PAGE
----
And finally, being Jewish because of heredity, a feeling, an allegiance to Israel, or an inherited set of values without attachment to some level of purpose, ritual and observance is ultimately going to fail to move the needle.
There is no reason that the Daf Yomi celebration this week needs to be the final exercise in Jewish unity until 2020. And God forbid, the next movement in Jewish unity should not be rallying for Israel during a war or crisis.
We Jews are a stiff necked people, says the Torah. Finding, promoting, and spreading a movement in Jewish unity, let alone a movement in Jewish learning among the vast majority of our people, will take time, effort and lots of money. But we see it works, so is it not worth a try?
For 100 millions dollars we could create a movement of accessible, relevant and unifying Jewish learning for those who are not learning Daf Yomi. We already see there is an interest in Jewish learning by the many websites that send out daily Torah study patterned on the daily learning of the Talmud. Clearly thousands of Jews are already involved. Is it not possible to foster a movement that brings together everyone in learning something together, every day, which builds Jewish unity and culminates in a celebration?
The grassroots movement of Daf Yomi and the celebration of finishing the cycle of learning of the Talmud inspires me to dream of what we could do and what we can achieve.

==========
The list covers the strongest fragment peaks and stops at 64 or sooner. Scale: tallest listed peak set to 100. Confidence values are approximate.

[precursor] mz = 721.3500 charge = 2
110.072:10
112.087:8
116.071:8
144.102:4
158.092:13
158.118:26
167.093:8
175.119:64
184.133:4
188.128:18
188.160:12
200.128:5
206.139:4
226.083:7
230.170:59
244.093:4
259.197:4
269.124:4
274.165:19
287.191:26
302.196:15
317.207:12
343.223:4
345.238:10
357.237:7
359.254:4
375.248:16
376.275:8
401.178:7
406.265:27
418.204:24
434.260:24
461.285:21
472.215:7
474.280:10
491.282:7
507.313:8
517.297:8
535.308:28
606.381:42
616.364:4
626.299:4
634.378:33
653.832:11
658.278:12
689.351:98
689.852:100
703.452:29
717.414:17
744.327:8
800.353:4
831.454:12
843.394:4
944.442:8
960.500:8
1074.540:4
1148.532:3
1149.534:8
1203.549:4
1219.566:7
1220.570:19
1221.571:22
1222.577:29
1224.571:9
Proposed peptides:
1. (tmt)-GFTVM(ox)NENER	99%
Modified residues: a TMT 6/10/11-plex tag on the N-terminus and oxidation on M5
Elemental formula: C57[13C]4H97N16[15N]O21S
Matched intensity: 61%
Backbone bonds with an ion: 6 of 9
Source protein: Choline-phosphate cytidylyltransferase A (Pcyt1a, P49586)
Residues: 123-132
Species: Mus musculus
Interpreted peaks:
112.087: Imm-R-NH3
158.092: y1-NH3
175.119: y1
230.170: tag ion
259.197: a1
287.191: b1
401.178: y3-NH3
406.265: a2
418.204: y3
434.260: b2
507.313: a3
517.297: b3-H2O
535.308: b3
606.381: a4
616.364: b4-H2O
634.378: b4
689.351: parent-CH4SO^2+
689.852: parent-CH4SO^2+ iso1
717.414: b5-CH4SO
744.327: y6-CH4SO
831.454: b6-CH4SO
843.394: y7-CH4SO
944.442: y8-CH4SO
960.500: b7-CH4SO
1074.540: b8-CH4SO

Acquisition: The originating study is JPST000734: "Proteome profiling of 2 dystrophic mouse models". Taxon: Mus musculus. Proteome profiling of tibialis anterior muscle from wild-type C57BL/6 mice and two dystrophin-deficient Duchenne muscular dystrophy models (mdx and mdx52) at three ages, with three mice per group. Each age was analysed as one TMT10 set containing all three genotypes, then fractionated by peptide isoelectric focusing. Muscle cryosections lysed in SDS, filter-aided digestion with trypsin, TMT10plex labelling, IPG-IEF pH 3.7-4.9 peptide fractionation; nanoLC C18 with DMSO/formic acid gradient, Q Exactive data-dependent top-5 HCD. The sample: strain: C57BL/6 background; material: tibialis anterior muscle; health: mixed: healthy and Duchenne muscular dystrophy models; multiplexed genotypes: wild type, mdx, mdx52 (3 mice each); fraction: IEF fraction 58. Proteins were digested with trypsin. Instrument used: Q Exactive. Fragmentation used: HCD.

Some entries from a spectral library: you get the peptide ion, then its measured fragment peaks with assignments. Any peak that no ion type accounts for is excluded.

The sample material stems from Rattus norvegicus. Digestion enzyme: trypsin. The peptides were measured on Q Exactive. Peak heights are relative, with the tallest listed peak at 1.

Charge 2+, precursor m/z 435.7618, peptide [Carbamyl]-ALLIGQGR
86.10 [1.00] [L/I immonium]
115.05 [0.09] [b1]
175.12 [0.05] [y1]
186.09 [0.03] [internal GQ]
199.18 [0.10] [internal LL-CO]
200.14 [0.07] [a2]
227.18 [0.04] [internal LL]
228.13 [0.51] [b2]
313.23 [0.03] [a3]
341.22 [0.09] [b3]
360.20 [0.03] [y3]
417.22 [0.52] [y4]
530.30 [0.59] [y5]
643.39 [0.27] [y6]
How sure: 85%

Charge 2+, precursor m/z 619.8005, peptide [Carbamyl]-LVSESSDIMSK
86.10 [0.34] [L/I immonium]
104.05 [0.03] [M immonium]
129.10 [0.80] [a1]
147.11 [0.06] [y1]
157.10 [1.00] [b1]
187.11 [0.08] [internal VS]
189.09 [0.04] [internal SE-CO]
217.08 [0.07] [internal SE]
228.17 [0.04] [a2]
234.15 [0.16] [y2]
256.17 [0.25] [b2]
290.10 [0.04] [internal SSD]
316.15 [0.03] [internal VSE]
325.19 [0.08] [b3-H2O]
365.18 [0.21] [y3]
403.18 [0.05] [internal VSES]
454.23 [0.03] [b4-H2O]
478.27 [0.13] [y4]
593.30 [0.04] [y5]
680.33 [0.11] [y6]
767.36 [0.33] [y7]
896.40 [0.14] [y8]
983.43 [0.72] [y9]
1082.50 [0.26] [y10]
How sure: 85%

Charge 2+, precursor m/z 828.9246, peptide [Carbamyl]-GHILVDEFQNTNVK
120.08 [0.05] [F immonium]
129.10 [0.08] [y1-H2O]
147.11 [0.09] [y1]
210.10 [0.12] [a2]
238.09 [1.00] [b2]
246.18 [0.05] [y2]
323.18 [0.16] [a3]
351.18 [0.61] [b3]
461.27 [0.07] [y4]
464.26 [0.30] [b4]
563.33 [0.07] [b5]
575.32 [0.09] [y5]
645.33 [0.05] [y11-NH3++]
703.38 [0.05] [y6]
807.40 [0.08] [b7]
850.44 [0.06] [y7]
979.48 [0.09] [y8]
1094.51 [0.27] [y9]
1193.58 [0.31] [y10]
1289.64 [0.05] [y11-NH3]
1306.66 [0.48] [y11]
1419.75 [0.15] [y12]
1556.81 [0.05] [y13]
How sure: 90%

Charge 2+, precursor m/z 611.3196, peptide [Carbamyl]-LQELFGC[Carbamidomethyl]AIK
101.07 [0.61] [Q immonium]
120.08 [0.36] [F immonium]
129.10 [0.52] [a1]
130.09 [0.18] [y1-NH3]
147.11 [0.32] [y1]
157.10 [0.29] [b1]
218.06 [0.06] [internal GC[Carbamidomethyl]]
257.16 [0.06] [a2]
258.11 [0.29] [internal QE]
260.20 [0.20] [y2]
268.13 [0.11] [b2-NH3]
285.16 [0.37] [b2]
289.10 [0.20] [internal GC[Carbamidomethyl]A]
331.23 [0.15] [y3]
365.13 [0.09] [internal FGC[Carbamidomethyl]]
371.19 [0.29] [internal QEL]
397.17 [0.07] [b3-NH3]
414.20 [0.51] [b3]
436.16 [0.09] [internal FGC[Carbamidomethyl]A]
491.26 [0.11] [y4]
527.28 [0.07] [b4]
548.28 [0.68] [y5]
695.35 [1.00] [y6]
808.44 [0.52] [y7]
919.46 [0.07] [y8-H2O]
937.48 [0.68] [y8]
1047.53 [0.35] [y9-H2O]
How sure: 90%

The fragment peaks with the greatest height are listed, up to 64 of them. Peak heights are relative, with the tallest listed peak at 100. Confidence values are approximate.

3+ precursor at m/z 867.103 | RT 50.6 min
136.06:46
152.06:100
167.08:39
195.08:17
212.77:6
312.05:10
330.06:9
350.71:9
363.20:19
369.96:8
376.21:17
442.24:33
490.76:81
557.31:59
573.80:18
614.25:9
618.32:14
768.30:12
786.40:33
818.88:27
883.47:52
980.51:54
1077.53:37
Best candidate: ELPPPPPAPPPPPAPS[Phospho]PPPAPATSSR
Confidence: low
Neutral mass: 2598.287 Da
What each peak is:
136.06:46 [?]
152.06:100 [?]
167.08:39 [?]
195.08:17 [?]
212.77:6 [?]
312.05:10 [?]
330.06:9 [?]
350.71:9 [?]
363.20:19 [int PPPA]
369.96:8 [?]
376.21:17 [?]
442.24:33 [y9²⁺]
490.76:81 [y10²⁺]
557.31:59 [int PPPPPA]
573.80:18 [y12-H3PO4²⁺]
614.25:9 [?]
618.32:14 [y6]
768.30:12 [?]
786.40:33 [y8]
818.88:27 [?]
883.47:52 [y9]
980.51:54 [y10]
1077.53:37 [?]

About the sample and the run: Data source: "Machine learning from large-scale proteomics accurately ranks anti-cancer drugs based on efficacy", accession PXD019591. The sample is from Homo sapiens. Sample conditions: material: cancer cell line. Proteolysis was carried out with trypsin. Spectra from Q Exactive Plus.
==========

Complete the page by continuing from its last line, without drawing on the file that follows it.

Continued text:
July 30, 2012 | 2:17 pm
Posted by Rabbi Yonah Bookstein
There is a great deal of ferver among the pro-Israel camp in reaction to Mitt’s verbal commitment to move the American Embassy from Tel Aviv. However, will Romney as a President move the American Embassy to Israel’s capital Jerusalem?
Don’t hold your breath.
A long line of presidential hopefuls from both parties have promised that when they are president they will move the embassy.
And a long line of presidents, including Bill Clinton, George W. Bush, and Barack Obama have wavered and delayed the move to Jerusalem sighting the needs of “American interests.”
For example, the Associated Press reported in 2001:
The Bush administration said ... that while the president remains committed to starting a process to move the embassy to Jerusalem, which Israel considers its capital, the mission will stay put. During his campaign, Bush promised to move the embassy to Jerusalem, an act that would lend support to Israeli claims to the city as its undivided capital.
W. who is hailed as a great friend of Israel backed down. He didn’t want to upset the Saudis most likely, and other Arab nations.
Clinton didn’t move it, and Obama has delayed a decision so often that it seems unrealistic that he will act now.
So why are Jewish Republicans, and the strong pro-Israel camp so impressed? I presume that they are trying to woo American Jews to back Romney and score some points against Obama.
As a strong backer of Israel, I am also realistic. As long as America is dependent on Arab oil to fuel the economy, no American president can make the risk of moving the embassy to Jerusalem. There is no doubt it would be risky.
The Saudis have always been against any American move that would show support of Israel’s claim that Jerusalem belongs to the Jewish people and the State of Israel. Other Arab nations galvanized by the Arab Spring would also revolt against such a move. The recent Islamist victories do not favor any change vis a vis Israel and Jerusalem.
This is not rejection of Romney, but our votes and our support for him or any candidate cannot be pinned to an issue as highly political and charged as relocating the US Embassy to Jerusalem. As we know from both history and current events, all issues that involve Israel and oil are truly a concern of the the US President and not of a presidential candidate.